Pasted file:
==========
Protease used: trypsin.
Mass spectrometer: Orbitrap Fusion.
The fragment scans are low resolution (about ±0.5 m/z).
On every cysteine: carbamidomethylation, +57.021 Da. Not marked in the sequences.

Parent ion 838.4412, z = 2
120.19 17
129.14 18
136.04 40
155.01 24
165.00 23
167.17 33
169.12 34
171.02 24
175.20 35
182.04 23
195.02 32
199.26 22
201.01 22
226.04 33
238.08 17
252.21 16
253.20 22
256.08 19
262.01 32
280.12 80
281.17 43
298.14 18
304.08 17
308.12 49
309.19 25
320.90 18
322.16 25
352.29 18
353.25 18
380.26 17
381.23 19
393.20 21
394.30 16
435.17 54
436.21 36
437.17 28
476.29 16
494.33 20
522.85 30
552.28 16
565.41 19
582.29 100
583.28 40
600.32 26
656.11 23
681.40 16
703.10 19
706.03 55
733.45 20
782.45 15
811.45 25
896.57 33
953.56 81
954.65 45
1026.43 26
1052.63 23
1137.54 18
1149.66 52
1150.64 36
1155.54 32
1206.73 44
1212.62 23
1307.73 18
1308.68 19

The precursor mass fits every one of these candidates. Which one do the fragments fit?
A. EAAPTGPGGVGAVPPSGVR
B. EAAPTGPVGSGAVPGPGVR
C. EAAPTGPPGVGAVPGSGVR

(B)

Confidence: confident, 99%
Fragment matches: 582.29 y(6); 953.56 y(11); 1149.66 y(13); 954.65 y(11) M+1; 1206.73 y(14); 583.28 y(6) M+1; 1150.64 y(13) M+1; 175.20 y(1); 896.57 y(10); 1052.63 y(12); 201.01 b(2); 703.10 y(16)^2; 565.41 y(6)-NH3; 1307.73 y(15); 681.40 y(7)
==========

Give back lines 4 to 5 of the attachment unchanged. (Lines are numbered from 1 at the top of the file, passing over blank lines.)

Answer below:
On every cysteine: carbamidomethylation, +57.021 Da. Not marked in the sequences.

Parent ion 838.4412, z = 2